Please tell us if you know of any pubs ready to reopen when outdoors service is permitted that we don't list here.
It is not hard to see where the "Long" prefix comes from as the settlement straggles along the main street for over a mile. Packed with interesting houses and shops, it is believed to lie on a former Roman road. Melford Hall (National Trust) and Kentwell Hall both date from the mid-Tudor period. Kentwell Hall is home to annual historic reconstruction, where dress, industry, lifestyle and food are authentic to Tudor times.
Apart from the later tower, the church was rebuilt in the 15th century using wealth generated from the wool and cloth industries. It is one of the most spectacular in East Anglia with period glass depicting members of the Clopton family from Kentwell Hall. The great green was formerly the site of an annual horse fair and still contains the remains of a village gaol.
There's considerable evidence of an Iron Age and Romano-British settlement stretching almost the whole length of the modern village, including signs of a bathhouse, Belgic pottery and Roman pottery and graves.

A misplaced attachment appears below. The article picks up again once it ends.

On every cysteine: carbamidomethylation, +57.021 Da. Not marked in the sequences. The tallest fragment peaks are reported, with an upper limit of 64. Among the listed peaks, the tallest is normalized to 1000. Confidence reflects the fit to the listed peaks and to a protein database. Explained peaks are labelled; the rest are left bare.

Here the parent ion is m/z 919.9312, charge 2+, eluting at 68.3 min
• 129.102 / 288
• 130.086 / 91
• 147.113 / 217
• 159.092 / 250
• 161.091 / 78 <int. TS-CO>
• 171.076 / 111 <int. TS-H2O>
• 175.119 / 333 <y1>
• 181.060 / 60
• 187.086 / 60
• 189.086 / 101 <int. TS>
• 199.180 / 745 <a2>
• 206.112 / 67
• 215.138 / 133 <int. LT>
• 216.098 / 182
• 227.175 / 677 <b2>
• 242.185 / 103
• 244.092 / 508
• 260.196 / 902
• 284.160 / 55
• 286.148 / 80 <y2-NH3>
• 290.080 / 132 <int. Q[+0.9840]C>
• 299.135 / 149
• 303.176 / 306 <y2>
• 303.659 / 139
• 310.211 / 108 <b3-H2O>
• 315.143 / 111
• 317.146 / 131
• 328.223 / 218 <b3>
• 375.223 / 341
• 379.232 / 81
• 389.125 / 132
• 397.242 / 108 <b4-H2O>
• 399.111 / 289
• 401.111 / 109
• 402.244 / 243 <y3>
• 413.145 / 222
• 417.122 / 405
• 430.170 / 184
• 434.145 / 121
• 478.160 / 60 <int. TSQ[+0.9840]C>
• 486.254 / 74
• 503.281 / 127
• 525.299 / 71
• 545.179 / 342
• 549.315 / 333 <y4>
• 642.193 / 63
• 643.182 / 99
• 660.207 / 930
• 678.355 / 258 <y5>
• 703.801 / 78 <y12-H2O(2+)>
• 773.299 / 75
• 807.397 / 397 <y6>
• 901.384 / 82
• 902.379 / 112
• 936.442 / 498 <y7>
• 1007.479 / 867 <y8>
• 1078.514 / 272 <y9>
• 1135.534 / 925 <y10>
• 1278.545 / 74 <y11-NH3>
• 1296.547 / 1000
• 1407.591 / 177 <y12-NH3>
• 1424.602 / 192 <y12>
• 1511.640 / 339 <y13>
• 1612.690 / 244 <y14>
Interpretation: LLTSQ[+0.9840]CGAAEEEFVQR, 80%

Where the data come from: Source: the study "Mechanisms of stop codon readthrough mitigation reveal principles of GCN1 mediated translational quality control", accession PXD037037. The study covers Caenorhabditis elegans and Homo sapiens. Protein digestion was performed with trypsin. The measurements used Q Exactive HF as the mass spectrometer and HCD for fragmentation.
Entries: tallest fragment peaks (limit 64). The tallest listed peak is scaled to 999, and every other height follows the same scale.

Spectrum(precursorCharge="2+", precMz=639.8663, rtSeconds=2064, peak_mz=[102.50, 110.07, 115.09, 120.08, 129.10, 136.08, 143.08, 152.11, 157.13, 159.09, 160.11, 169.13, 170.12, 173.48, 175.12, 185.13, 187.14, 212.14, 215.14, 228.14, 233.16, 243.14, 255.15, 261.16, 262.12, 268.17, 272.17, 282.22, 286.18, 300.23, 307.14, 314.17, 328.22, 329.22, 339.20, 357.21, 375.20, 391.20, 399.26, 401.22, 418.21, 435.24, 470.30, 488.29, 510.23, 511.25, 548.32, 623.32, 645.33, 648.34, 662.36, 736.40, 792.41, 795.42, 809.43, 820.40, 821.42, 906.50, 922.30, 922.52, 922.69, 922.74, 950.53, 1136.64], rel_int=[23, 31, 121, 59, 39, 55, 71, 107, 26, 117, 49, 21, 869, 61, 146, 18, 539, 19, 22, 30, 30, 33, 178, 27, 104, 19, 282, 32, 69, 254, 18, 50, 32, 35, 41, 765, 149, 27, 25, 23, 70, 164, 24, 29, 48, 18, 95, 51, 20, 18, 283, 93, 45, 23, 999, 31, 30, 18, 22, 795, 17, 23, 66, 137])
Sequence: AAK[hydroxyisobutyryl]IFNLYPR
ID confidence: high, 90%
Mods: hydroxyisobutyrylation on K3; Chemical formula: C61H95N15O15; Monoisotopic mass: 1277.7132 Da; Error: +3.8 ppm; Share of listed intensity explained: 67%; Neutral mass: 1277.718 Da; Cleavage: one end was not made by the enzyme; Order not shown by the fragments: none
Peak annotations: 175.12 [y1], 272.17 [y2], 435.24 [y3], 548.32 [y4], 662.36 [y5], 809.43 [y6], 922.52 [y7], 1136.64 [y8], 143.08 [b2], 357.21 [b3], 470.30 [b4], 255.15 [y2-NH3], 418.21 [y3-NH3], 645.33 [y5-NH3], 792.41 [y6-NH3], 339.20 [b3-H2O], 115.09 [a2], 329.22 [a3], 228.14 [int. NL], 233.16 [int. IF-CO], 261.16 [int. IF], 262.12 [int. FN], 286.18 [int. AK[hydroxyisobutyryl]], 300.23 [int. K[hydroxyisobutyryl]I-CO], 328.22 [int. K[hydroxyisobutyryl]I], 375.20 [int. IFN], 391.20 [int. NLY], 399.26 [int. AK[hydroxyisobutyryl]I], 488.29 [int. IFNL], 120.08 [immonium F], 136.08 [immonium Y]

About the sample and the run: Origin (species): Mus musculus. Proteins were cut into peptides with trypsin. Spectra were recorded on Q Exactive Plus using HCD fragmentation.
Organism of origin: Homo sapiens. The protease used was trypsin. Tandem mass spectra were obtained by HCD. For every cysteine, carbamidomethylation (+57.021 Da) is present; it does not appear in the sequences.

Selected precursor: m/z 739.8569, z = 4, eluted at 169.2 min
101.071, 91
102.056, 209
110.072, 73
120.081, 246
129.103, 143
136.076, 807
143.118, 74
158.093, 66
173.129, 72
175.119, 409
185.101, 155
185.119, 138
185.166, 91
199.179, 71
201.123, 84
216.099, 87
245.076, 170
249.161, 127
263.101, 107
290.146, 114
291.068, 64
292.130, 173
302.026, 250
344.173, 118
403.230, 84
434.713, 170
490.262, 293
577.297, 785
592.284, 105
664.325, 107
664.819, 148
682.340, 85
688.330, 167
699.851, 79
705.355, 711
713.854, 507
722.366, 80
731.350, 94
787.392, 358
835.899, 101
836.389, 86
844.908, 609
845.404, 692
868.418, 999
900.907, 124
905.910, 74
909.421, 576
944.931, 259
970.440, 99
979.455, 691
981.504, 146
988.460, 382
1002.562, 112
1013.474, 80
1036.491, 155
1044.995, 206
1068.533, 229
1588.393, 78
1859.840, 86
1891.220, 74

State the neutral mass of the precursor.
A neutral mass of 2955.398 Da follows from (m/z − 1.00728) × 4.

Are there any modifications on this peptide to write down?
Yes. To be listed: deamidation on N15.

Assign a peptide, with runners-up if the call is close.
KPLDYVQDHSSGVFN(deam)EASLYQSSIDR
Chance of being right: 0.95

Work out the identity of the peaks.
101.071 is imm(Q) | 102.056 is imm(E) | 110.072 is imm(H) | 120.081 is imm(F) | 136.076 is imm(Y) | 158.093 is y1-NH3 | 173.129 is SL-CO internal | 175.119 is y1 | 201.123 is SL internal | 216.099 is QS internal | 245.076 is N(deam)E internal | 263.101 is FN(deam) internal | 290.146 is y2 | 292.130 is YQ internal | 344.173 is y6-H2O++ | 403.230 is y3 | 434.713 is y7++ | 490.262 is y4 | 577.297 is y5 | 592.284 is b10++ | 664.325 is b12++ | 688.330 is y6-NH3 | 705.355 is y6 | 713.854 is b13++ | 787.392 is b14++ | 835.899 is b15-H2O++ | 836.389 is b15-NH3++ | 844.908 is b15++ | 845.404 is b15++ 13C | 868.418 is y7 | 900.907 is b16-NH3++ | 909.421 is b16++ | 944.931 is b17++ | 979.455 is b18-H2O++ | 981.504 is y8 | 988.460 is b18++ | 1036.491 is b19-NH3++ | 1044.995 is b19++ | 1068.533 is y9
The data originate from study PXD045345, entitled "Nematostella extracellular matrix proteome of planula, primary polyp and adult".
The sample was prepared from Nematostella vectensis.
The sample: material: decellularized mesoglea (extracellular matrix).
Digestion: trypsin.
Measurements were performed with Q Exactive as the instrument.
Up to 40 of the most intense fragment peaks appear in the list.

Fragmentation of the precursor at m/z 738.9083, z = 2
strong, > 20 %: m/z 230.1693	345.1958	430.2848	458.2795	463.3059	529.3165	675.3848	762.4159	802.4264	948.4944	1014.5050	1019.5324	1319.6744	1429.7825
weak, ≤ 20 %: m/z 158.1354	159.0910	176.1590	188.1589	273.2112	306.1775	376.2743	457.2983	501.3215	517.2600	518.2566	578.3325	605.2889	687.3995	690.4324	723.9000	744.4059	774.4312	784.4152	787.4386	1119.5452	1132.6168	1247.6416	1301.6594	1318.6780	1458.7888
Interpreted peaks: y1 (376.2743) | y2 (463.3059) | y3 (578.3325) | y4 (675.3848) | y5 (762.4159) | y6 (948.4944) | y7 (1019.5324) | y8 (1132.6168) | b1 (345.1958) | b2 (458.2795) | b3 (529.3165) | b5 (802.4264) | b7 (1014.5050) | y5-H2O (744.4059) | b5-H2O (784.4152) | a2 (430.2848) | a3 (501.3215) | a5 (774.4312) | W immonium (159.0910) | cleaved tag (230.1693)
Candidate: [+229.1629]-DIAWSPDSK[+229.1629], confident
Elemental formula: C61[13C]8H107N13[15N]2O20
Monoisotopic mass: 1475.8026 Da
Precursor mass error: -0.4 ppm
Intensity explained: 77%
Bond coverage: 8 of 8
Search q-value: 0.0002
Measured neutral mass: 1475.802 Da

At the southern end of the main street the former railway station and maltings have both been converted to residential use…
Street-by-street pub list
The 1841 census also lists:
Charles Cobbold, Gate Street South, Ale Brewer, 25/born Suffolk.
Thomas Cooper, Hall Street, Ale Brewer, 35/born Suffolk.
William Payne, Hall Street, Publican, 40/born Suffolk.
John Harrold, High Street, Brewer?, /55y/born Suffolk.
The 1844 White's Directory also lists Thos. Ambrose, Thos. Cooper, John Harrold, and Charles Steward as beerhouse keepers.
The 1851 census also lists:
John Knopp, Brewer, Back Meadow, Head/Married/54/born Melford.
William Harn, Innkeeper, Green, Head/Married/44y/born Thetford, Norfolk.…
Some historical information from English Heritage's National Monuments Record.